Over the past month we’ve taken a number of glorious excursions into the mountains. On my (and Van’s) first trip to the top of a fourteener, we opted to use the assistance of four wheels. While we would love to climb one with our own legs, that will have to wait until our toddler gets a bit older. Instead, we opted to drive up the highest paved road in North America. When we reached the forest service entrance, the ranger on duty informed us that the road to the summit was closed, but that we could get as far as Summit Lake, about five miles before the summit. We began the drive with crossed fingers, hoping that the snow would clear up and we’d be able to make it to the top. We drove as far as we could and got out for a romp through the snow. Van did amazingly well hiking over snow, slush, and ice at a very high altitude, but we knew better than to keep him out for too long.
Once he started to show signs of exhaustion, we headed back to our car and watched as another car began ascending the road to the summit. The road had opened!!!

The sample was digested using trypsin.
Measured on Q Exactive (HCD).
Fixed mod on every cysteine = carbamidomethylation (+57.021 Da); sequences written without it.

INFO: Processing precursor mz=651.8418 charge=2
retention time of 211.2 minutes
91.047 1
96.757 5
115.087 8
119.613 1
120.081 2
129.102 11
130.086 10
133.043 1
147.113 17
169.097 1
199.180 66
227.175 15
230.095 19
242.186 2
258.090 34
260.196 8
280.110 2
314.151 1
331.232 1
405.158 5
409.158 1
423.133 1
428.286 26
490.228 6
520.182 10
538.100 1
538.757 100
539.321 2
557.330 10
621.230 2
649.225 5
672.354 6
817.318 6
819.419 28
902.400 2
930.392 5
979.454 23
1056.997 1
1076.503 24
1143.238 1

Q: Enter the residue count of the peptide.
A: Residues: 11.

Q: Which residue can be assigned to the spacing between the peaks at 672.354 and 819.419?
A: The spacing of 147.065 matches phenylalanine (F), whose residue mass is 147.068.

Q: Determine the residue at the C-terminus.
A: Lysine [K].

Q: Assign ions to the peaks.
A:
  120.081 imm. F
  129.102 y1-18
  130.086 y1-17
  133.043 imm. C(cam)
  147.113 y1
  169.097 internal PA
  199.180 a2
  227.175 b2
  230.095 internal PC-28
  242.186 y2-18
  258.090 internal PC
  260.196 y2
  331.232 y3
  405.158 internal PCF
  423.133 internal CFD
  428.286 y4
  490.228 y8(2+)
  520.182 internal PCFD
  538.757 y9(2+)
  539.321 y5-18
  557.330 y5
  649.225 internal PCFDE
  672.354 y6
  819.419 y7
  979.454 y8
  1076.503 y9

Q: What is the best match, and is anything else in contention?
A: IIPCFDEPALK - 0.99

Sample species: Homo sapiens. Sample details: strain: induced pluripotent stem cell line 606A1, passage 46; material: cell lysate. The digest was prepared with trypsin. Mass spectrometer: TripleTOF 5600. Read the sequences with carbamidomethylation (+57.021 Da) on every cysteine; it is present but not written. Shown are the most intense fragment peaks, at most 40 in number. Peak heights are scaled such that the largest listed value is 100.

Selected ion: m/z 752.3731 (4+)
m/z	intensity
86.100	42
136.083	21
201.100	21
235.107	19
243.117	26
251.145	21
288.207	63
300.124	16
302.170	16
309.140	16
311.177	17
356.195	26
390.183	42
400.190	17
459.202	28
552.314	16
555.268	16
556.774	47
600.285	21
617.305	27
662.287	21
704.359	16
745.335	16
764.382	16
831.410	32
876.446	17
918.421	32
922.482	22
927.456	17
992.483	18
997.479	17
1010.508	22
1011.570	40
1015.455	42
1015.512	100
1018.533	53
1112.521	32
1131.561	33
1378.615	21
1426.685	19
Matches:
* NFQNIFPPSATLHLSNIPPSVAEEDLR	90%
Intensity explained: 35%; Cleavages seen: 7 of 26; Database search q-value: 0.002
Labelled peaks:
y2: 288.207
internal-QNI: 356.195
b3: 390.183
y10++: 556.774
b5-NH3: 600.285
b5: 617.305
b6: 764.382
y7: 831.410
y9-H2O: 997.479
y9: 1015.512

The temperature was reading in the twenties without the wind, and the wind was practically blowing us over. Needless to say, we didn’t subject Van to the cold wind (we don’t want him to hate us too much), but we both took turns exploring the summit. While most of our drive was into the clouds, some of the clouds began to clear as we were at the summit. Instead of viewing the Rockies from afar, here we were, in the mountains!
On our way back down from the summit, we stopped at Echo Lake for a picnic lunch amidst the pines and a short walk around the lake. While this isn’t as exciting as hiking to an alpine lake, it was a perfect spot to stop and enjoy the fresh (albeit thin) air and the local wildlife. Apparently, we brought some wildlife of our own along for the day.
A few days after our trip to Mt. Evans, we set out to explore the town of Evergreen. We spent much of the day hiking at several of the many county parks in the area. This would be an amazing place to live if you’re into hiking or mountain biking. We were incredibly impressed by the number and quality of parks in the area. You’d never be bored!
One of the charms of not having GPS or regular data access on our phone is that we have to use maps and intuition to find our way. When the maps are incorrect or woefully inadequate, we wind up in some new and exciting places. The photo below is taken along one of the roads we incorrectly but oh-so-happily drove down in our quest to find yet another park in Evergreen. Now if only that could be our view from our (currently non-existent) front porch.